Margin Loan Data Shows Australian ‘Army of Day Traders’ Growing Strong


Margin loan data shows Australian traders are leveraging to buy stocks in record numbers.

The data is compiled quarterly by the RBA, and analysis by CBA strategists Martin Whetton and Philip Brown has revealed some notable post-Covid trends.

After a sharp drop in March 2020, the total amount of margin loans increased sharply to a new record of nearly $ 20 billion:

Source: ABC

Margin loans – the allocation

Margin loan allows a trader to take out a loan for investment purposes, using their current stock portfolio or cash position as collateral.

If the share price falls, the amount of the loan may exceed a determined maximum amount, compared to the value of the shares used as collateral (loan / value ratio).

In this case, the user will have to add more money or sell some of their stock to meet LVR requirements – sometimes within a very short period of time.

Recourse to debt can therefore amplify returns on investment, but it is also riskier.

Whetton and Brown used the March 2020 stock market crash as an example of what happens when things take a pear shape.

To use r / wallstreetbets jargon, traders using pre-Covid leverage “were destroyed”:

Source: ABC

In a very short time, over 7,000 margin loans were called up, meaning traders had to shell out more money to reduce their LVR.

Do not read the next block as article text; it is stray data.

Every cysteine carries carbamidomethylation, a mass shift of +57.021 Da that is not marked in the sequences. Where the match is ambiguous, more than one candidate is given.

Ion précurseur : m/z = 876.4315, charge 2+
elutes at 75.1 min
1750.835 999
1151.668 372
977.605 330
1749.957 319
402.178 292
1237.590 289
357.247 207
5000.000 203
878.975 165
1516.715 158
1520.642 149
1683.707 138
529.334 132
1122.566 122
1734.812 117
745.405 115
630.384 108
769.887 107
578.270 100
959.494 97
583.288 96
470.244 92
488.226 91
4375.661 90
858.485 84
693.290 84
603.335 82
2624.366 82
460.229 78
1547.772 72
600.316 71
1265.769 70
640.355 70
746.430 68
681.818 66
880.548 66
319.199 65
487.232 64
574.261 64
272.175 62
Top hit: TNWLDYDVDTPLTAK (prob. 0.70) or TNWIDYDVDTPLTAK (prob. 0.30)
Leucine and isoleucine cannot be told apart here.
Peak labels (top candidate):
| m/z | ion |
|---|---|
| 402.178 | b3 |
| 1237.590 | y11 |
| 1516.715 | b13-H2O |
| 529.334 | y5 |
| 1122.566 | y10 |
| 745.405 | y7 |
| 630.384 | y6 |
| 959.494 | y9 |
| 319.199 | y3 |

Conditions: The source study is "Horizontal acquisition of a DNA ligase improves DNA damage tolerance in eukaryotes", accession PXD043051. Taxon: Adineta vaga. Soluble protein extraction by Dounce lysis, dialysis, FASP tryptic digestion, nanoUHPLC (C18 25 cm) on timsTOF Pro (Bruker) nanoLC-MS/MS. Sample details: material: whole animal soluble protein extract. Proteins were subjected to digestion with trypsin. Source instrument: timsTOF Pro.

If they could not do so, some or all of the shares they bought using leverage would have been sold automatically.

The army of traders

Ever since central banks activated stimulus and governments came to the party with fiscal firepower, post-Covid markets have been largely defined by a healthy dose of risk appetite.

Combined with home orders and higher savings rates, “the army of day traders has grown tremendously,” CBA said.

The increase in margin lending activity has also been accompanied by an increase in the number of new registrations to retail applications such as Commsec and Marketech.

While margin lending activity has increased, strong gains in equity markets mean that the securities underlying lending have also risen sharply, the ABC noted.

In a sense, this creates a positive feedback loop, where traders can use their high asset balances as a basis for increasing leverage and buying more stocks.

“This is a pretty positive wealth effect for spending, home purchases and retirement balances,” Whetton and Brown said.

The chart above also shows an equally strong increase in margin lending in 2019.

In just 12 months before the COVID-19 crash, the amount of margin loans in Australia nearly doubled – from $ 11 billion to $ 19 billion – after declining in the previous year .

This increase in margin lending follows a key policy change by the U.S. Fed, which began cutting rates after a major market correction in December 2018.

In response, the RBA also cut rates three times – from 1.5% to 0.75% – following a multi-year period of forward-looking guidance during which the bank predicted that the next move in rate would likely be on the rise.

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